Electricity distribution companies source nearly 92% of their requirement through long-term power purchase agreements (PPA) for supply to retail consumers. The remaining 8% is secured through short-term transactions, and such prices are higher than long-term PPA rates because of the uncertainty in returns.
The power regulator recently amended the Unscheduled Interchange (UI) norms wherein over-drawing state utilities were also required to pay congestion charges, which may compel state distribution companies to meet their additional demand from the short-term market. "The new regulations have raised concerns that market prices will rise as UI rates are mostly considered as the benchmark for negotiations in the bilateral market," said a government official who did not wish to be named.
"The distribution utilities of power-deficit states have little choice other than to buy electricity at high prices to meet demand," said Pramod Dev, chairman, Central Electricity Regulatory Commission.
Unscheduled interchange refers to buying and selling of electricity apart from the planned sale or purchase through long-term power purchase agreements. According to the official, the commission is studying various methods for a price limit such as a differential price cap based on cost plus other factors like return on equity, plant capacity utilisation and fuel cost.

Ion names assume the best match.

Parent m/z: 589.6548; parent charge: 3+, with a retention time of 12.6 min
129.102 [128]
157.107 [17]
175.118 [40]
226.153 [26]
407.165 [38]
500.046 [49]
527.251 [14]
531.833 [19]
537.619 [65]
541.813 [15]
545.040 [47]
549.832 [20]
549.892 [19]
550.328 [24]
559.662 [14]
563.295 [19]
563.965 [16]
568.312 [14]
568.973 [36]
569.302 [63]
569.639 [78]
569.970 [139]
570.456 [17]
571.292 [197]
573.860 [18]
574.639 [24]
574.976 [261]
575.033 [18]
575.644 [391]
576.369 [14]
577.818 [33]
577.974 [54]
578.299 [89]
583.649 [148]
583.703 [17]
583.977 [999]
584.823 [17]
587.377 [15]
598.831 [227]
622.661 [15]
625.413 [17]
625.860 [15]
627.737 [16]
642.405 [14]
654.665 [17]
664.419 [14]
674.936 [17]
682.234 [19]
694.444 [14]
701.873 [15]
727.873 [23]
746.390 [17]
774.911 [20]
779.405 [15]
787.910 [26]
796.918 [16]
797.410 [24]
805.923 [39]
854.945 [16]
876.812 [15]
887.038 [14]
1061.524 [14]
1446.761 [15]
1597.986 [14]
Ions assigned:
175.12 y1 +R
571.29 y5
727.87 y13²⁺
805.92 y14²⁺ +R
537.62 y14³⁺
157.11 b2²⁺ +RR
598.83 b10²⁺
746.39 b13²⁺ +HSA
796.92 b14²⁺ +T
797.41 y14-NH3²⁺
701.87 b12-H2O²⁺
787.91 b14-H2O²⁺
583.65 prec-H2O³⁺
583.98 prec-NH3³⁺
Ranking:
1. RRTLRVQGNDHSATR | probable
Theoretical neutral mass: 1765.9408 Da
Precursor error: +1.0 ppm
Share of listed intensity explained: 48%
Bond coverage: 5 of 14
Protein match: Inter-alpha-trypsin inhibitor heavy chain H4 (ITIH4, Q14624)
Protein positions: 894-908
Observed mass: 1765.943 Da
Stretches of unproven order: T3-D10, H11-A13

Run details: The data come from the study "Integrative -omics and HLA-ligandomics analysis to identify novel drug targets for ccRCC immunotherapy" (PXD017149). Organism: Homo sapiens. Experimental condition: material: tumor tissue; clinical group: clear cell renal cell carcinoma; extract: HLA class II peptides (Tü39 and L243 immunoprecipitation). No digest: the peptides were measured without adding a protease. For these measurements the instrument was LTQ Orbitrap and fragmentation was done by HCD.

Another alternative could be a uniform price cap based on the most expensive fuel type, which would be applicable for all generators. In 2009, the average short term power prices in the OTC electricity trading markets and power exchanges have been at Rs 6.41 per kilo watt hour (kwh) and Rs 5.73 per kwh for trading of 25 billion units and 5 billion units respectively, according to the latest CERC report.
The size of the short-term market is 3-4% of the total generation in the country, which creates a market of about
Rs 15,000 crore.